Tricks (Sztuczki) Review
In a small out-of-the way mining town in Poland, near Wrocław, young Stefek (Damien Ul) lives with his mother and his teenaged sister Elka (Ewelina Walendziak). As their father walked out when Stefek was a baby, and their mother (Iwona Fornalczyk) works all day in a grocer's shop, Elka is effectively both parents to Stefek as well as a sibling. Elka has a job washing dishes at a restaurant and is learning Italian in the hope of being employed by an Italian businessman. For much of the time, Stefek is left to his own devices, playing near the railway tracks, getting lifts on Elka's boyfriend Jerzy's (Rafal Guzniczak) motorcycle and watching the adults around town. Then one day he sees a man (Tomasz Sapryk) waiting for a train and is convinced that he is his father and sets about trying to “trick” fate into reuniting his parents.
Poland's entry for the 2009 Academy Award for Best Foreign-Language Film, Tricks is only the second feature by Andrzej Jakimowski, after Squint Your Eyes (Zmruz oczy) in 2002. It certainly feels like the work of a more experienced director. Tricks doesn't belabour the fact that this is far from the most affluent place: through Stefek's eyes we glimpse used-car deals and amateur prostitution going on. But the film's charm lies in that we see this world through Stefek's wide-open eyes, so that we willingly suspend disbelief that fate can be influenced in this manner. Elka believes that the universe will align itself for us. She does not believe that the man at the station is really their father, as all Stefek has to go on is a badly defaced photo. On the other hand, Stefek is convinced that you have to take direct action, and tests his theory in small ways before setting out to win his father back.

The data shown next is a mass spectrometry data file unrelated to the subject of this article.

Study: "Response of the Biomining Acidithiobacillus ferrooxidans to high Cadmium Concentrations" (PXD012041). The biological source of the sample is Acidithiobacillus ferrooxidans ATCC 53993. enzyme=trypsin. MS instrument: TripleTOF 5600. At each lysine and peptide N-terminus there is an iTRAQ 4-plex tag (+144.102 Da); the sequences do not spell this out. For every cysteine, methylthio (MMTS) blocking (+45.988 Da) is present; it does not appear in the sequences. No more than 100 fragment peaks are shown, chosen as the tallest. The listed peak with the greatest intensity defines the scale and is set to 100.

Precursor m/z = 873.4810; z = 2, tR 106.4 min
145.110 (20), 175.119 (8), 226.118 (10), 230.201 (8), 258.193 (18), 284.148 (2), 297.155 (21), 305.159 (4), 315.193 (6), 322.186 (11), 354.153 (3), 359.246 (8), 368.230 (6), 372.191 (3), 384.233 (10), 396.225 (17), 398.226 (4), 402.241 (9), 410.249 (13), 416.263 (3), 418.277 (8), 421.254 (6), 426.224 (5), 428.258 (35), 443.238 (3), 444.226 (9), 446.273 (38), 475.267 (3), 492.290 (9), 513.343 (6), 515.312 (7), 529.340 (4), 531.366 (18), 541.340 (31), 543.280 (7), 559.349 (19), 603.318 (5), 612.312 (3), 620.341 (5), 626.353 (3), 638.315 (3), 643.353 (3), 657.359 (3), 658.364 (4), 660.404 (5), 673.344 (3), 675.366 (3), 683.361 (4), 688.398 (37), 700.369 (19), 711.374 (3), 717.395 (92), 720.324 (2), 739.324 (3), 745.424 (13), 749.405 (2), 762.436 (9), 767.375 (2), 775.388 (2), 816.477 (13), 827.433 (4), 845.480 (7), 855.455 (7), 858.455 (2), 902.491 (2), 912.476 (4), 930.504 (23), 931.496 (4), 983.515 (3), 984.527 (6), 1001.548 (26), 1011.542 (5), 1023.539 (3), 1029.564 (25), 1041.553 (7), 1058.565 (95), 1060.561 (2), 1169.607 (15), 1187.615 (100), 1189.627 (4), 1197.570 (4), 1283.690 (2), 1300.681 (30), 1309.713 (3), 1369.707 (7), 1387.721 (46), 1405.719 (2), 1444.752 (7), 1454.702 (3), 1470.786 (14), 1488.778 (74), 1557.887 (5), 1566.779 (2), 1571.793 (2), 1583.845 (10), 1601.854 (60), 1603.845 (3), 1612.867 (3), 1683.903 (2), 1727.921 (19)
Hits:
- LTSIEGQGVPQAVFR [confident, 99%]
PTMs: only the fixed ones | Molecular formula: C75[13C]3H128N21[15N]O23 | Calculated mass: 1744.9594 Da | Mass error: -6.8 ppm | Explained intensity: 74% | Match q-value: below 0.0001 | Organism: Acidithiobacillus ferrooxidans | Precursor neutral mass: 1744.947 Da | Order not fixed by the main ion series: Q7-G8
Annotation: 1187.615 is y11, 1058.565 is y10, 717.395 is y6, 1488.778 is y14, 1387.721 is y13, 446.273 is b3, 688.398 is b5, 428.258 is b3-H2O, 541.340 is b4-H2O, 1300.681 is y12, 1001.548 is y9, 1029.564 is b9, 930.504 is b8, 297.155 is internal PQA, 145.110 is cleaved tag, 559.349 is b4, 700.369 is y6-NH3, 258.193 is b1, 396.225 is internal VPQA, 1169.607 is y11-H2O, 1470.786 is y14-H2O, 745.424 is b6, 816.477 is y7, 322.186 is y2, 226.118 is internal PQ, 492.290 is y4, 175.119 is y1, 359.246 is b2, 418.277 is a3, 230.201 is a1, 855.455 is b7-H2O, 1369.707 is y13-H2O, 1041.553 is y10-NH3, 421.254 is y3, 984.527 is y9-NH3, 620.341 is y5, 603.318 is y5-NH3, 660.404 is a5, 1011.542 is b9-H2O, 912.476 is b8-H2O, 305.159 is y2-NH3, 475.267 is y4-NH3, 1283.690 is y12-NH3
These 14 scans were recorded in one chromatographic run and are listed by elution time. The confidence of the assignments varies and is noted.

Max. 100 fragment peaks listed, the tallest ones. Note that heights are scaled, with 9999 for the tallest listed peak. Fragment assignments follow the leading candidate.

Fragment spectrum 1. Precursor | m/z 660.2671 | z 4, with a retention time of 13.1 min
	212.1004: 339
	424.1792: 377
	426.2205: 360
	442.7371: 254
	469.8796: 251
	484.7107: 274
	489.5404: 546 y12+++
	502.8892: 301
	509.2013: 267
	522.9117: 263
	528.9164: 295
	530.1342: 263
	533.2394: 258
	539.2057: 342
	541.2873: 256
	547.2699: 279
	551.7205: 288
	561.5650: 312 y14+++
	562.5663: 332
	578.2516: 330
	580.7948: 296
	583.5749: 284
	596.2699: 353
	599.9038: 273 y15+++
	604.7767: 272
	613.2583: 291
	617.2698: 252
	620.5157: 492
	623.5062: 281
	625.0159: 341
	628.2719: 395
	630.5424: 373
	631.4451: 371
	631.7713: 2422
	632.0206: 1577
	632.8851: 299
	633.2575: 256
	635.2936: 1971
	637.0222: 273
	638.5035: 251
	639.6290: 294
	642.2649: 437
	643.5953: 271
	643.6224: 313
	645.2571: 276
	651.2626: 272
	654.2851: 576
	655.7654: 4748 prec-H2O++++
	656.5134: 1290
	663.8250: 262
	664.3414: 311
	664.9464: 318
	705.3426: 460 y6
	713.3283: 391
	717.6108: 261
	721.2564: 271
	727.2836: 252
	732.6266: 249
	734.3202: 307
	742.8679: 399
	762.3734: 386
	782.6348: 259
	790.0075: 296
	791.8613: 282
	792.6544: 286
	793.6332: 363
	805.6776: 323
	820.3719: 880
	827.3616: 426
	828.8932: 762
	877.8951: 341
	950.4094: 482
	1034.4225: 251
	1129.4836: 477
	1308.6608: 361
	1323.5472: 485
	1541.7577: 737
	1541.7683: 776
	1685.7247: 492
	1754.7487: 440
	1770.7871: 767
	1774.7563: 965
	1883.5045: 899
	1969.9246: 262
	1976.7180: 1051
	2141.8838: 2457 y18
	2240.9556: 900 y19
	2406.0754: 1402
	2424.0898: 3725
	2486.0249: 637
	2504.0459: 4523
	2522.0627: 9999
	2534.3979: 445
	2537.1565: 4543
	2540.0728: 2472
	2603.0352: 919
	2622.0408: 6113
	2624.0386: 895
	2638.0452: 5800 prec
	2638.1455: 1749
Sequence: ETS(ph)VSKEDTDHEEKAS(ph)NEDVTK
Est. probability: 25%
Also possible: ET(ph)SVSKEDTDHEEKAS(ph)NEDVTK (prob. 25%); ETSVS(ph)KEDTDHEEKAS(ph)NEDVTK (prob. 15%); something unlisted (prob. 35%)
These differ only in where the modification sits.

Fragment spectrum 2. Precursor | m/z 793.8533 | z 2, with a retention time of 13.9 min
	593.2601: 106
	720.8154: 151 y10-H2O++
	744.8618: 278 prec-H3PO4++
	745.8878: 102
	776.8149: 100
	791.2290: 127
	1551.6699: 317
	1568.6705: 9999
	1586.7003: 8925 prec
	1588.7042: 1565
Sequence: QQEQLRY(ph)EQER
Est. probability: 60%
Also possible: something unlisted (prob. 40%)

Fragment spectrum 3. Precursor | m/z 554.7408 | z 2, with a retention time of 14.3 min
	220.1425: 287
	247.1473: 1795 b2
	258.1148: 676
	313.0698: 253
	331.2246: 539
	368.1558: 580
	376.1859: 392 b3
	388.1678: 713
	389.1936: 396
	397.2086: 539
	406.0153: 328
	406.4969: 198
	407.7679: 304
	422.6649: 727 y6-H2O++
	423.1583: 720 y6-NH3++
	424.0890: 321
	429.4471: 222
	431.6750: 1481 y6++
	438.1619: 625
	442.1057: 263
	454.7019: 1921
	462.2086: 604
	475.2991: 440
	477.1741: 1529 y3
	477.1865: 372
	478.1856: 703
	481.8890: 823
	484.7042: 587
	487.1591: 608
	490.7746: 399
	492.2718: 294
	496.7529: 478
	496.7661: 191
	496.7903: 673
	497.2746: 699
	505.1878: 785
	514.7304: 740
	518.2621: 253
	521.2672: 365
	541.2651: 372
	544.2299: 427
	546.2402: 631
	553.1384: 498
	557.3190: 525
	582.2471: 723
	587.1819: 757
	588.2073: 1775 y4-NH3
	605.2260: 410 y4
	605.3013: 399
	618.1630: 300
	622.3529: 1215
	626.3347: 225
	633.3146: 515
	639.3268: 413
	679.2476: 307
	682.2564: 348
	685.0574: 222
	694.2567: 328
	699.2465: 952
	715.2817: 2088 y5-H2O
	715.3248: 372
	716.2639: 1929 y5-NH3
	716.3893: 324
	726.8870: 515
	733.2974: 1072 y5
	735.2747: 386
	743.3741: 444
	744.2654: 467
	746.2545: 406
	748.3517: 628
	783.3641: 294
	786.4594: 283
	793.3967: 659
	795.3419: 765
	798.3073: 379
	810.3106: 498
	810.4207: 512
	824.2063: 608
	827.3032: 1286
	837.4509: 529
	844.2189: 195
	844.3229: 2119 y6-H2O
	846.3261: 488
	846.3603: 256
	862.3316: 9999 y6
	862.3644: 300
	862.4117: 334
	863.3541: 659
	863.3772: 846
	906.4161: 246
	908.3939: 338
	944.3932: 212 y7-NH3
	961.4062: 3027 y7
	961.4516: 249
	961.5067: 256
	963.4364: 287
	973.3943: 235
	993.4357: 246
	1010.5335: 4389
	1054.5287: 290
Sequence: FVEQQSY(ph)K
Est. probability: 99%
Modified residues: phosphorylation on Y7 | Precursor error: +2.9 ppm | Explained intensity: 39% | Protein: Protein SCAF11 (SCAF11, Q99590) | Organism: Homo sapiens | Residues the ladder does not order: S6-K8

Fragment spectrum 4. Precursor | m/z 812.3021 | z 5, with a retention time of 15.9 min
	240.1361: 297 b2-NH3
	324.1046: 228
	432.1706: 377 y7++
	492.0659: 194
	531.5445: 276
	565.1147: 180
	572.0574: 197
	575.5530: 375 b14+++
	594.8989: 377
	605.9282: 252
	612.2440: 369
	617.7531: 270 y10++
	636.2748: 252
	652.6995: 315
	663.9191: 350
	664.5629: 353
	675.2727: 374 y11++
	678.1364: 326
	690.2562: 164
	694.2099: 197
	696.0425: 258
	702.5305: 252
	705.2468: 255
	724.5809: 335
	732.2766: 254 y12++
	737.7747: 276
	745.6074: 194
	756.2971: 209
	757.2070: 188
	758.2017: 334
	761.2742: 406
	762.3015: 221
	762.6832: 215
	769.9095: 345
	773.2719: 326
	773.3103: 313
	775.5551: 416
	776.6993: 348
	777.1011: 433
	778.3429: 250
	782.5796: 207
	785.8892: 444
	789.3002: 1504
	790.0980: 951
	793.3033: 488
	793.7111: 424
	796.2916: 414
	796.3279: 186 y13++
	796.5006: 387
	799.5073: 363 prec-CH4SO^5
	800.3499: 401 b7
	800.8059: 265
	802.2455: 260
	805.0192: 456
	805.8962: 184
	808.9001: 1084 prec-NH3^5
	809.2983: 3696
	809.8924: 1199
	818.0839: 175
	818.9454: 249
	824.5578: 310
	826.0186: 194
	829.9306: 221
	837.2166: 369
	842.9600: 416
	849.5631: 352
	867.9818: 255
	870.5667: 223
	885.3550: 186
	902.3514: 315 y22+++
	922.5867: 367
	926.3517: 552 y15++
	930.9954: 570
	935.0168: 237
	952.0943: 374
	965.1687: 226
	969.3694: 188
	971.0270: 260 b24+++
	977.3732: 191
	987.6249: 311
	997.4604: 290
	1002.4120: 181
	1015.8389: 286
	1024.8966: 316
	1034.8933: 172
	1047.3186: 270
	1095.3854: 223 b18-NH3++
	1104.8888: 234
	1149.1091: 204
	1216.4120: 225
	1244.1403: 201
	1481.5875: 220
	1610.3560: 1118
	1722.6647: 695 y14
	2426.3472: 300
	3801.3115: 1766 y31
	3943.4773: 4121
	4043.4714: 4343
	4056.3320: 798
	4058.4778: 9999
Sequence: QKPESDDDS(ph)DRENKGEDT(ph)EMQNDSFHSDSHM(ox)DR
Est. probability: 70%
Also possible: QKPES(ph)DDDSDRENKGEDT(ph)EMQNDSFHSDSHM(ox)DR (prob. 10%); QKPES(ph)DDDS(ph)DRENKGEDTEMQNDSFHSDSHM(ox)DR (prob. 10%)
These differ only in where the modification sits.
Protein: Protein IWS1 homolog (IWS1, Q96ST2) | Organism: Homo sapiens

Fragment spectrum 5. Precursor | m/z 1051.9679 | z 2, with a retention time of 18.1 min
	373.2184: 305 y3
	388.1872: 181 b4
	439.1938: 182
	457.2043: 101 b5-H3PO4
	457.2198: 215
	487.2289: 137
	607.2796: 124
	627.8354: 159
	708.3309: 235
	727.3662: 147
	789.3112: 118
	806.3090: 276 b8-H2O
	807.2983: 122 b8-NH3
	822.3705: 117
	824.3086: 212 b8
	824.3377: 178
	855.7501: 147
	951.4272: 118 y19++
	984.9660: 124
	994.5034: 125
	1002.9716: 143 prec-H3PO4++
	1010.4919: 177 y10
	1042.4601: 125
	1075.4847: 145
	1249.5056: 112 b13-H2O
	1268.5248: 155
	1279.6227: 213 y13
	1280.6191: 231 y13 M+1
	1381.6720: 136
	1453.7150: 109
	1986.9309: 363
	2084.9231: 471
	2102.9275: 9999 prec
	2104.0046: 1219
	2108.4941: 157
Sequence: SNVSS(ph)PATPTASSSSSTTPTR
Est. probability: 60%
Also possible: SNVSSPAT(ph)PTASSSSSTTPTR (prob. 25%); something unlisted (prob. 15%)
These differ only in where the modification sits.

Neither Damien Ul nor Ewelina Walendziak had acted before, but they both give remarkably natural performances and more than hold their own against the rest of the professional actors in the cast. Adam Bajerski's golden-hued camerawork and Tomasz Gassowski's jazz-tinged score add to the film's considerable beguiling charm. It's a subtle film, with things that can pass you by on a first viewing, but it rewards subsequent ones: this review is based on two. You suspect there's more than a little autobiography in this film, as it begins with the dedication: “To my sister, who would make me sit on top of the wardrobe”.
Tricks is released by New Wave Films on a single-layered DVD encoded for Region 2 only.
The DVD transfer is in the ratio of 1.85:1 and is anamorphically enhanced. It's a fine transfer, faithful to the golden-dominated colour scheme of the film, solid and with excellent shadow detail.
According to the end credits, Tricks was released with a Dolby Digital soundtrack in cinemas, so it's disappointing that the DVD has only a 2.0 (analogue Dolby Surround) mix. That said, it's hardly the most adventurous soundtrack, with the surrounds mainly given over to the music score.
Optional English subtitles are available. Polish speakers should note that the alternative is no subtitles at all, which means that the few exchanges in Italian go untranslated - which is not the case when the English subtitles are turned on.
The only extra is the trailer, which is anamorphically enhanced and runs 1:39.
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